Monday, 6 March 2017

Swept to Sea

St. Anthony has been wiped off the map:

A non-stop 72+ hour winter blast pummelled the Northern Peninsula this past weekend, dumping at least 80cm of snow.
Even the snow plows were taken off the road.

A short 30 minute (mis)adventure into the worst of it and I was hurrying back to my cave:

The hospital:

Wouldn't want to dig out of this one:

... or this one:

The main highway coming....

Snow drifts up to the power lines:

Roads leading to and from St. Anthony were still blocked off this afternoon.
The only new birds I've discovered, so far, were a flock of 30+ redpolls which included two pale individuals:

Wednesday, 1 March 2017

Starry Sky Over a Foregone Home

The only known settlement of Vikings in North America

As a birder I tend to have unusual priorities. And one of the priorities to this 4-week rotation here was to see the Northern Lights. So, with last nights forecast for clear skies and cold air I found myself, at midnight, gazing over the Strait of Belle Isle with a sense of longing for Labrador.

In the foreground stood the remains of several buildings from the long abandoned Norse settlement and high above was a sky of crowded infinities. Dividing these two unfamiliar worlds was a green hue buoyantly wandering over the big land: Labrador.

In other news, I will be in Newfoundland for at least another three years!
Birding time (as I always seem to surmise) will be drastically cut - but I can't think of any better place to work while dreaming of the birds outside the hospital walls!

Saturday, 25 February 2017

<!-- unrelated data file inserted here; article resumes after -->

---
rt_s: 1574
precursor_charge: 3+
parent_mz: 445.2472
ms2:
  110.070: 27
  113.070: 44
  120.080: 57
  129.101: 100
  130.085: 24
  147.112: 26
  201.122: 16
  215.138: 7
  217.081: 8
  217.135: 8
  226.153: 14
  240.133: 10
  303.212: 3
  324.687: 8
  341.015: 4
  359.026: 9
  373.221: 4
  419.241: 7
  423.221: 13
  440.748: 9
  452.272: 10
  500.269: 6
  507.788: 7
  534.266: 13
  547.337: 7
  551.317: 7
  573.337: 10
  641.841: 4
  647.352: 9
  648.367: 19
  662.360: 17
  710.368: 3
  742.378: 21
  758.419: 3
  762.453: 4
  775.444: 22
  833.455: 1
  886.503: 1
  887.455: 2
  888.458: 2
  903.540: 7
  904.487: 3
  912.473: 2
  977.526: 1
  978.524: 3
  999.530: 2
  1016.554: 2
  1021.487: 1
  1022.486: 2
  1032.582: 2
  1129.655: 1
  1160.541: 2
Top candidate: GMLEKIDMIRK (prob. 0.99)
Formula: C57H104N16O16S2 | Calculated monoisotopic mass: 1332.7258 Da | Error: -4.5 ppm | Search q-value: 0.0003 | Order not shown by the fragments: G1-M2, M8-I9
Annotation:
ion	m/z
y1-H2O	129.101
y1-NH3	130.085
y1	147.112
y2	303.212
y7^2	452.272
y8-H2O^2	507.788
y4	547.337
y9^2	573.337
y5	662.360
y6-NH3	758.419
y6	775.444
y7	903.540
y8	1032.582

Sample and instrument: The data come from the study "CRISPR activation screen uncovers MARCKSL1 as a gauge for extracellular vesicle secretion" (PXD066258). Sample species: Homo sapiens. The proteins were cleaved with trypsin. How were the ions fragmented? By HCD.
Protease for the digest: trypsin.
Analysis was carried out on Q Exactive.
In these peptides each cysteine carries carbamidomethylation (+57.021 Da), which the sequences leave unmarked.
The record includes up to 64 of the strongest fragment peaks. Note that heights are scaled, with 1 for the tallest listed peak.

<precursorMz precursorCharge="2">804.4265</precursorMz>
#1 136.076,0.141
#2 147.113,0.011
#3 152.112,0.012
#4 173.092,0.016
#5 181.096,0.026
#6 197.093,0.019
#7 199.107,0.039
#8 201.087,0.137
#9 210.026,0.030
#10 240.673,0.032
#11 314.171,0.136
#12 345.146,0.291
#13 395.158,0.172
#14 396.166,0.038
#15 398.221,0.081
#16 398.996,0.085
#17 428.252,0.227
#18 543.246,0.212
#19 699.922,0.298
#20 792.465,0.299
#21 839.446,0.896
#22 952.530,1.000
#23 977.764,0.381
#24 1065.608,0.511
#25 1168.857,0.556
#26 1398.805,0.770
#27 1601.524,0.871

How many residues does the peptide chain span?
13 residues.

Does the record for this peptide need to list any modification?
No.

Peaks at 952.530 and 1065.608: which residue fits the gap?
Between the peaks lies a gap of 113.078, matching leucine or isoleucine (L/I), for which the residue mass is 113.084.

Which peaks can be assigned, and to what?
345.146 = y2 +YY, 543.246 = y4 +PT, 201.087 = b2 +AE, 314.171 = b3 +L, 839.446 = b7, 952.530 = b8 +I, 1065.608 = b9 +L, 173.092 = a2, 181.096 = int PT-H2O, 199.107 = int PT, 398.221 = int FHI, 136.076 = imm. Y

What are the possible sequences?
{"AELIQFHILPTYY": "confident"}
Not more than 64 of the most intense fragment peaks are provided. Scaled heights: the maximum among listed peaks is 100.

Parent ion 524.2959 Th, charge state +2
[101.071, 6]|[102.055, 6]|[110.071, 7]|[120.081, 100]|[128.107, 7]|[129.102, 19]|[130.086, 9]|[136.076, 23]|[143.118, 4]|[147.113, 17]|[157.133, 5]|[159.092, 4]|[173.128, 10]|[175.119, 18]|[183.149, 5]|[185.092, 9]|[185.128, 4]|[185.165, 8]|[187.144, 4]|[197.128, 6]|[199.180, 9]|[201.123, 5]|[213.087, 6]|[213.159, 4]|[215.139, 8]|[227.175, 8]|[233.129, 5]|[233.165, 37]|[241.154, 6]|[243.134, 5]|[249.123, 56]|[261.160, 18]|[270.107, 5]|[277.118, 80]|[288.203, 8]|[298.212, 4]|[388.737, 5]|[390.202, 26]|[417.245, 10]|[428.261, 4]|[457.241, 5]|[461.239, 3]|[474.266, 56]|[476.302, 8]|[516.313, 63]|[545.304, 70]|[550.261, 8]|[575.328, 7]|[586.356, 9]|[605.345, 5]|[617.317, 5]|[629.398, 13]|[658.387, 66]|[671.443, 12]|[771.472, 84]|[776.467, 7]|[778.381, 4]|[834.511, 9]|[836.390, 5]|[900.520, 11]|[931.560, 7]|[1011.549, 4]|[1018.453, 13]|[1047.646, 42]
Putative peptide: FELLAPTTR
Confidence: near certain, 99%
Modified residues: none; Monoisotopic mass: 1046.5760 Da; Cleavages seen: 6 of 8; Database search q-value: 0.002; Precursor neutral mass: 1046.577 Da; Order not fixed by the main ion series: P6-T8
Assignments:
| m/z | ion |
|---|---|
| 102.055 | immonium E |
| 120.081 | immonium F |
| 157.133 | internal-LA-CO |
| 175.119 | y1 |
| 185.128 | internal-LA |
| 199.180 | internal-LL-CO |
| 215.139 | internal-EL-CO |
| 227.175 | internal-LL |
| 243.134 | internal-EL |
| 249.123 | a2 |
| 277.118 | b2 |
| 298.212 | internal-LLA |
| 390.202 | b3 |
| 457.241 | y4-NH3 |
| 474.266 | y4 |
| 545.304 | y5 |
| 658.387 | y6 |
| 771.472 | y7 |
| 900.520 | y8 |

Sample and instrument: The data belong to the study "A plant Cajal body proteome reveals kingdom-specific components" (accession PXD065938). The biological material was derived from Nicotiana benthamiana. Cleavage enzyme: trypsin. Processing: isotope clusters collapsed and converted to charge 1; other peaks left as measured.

The Northern Pen Giveth

One week into my 4-week visit to St. Anthony.

Life here revolves around the slob ice:

48 hours ago the slob ice was looming on the horizon and showed no threat of invasion. By this afternoon it had infiltrated the entire coast - the only patch of open water I could find was at Fishing Point, right in St. Anthony.

I arrived at the point in the mid-afternoon and was shocked to see two mega flocks of eiders totalling at least 13000 individuals!

Photos will never do justice to the number of ducks out there today - this photo alone surely includes over 5000 eiders! It was a very dramatic scene as the pack ice was slowly encroaching into this last open area and the eiders were frantically flying from one side to the other not knowing what to do or where to go next.

Eventually they flew out over the ice and ventured further South. The next 3+ days are calling for very windy conditions, including offshore winds which should open up the water again. It will be interesting to see if these eiders return.

The Strait of Belle Isle is totally locked in:
Bring on the polar bears!

The highlight so far has been this Gyrfalcon which was hunting Glaucous Gulls in St. Anthony harbour during the week:

A view of the harbour: 

Pretty spectacular views of the night sky here:

The next main highlight was this male American Three-toed Woodpecker:

A long-awaited lifer!

Slob Gulls are the only gull species in the area:

Weird cloud/shadow formation this afternoon:

Posse of Guillemots:
...still planning to do a write up on last weeks guillemot observation.

Snow Bunting in habitat: